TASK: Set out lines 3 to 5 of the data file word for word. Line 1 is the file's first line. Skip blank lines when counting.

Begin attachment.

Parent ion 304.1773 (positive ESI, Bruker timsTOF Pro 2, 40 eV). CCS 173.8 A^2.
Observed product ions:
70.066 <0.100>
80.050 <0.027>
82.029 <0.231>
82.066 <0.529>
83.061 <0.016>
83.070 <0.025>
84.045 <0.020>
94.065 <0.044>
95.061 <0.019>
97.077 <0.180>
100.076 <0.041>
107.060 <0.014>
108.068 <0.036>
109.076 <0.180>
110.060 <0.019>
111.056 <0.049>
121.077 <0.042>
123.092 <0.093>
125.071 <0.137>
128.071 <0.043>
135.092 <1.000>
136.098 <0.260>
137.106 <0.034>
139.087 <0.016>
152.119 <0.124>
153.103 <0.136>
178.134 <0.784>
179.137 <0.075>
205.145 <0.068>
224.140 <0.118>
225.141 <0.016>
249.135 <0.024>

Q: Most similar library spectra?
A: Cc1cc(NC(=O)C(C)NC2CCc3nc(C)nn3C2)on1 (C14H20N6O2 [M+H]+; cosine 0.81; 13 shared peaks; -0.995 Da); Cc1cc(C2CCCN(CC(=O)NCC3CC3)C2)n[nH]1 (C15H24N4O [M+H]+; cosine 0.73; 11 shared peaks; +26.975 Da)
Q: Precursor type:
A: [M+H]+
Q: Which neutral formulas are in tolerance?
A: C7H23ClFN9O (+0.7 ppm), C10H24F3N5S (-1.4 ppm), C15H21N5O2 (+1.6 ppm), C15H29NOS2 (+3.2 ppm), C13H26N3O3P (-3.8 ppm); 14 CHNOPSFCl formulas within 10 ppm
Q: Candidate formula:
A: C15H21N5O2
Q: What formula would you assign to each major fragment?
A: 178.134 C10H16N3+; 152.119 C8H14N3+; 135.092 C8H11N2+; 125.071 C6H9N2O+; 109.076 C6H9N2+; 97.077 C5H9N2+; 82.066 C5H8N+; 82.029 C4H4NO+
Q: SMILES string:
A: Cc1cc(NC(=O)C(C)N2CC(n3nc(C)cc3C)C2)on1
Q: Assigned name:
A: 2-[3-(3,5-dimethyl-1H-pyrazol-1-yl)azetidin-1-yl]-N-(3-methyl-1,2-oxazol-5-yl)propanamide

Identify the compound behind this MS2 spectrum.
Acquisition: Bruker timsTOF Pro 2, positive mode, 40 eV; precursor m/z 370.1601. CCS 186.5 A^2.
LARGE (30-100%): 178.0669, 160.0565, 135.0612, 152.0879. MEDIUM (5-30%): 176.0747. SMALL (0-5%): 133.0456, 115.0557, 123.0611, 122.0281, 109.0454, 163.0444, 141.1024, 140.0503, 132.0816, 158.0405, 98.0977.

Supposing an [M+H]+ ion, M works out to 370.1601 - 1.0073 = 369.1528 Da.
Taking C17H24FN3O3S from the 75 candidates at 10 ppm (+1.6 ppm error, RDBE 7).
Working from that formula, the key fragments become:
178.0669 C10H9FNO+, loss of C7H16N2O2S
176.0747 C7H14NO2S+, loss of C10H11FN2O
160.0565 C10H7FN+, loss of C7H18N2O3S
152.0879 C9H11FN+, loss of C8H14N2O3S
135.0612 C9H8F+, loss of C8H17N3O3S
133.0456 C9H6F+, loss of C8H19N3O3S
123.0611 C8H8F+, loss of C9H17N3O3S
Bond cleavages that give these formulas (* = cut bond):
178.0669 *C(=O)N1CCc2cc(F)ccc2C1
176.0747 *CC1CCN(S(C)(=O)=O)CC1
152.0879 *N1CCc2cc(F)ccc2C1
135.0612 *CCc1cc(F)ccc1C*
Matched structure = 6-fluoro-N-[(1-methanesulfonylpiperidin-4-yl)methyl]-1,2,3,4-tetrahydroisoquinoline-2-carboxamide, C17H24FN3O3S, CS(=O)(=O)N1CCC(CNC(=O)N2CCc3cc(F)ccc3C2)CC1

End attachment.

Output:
70.066 <0.100>
80.050 <0.027>
82.029 <0.231>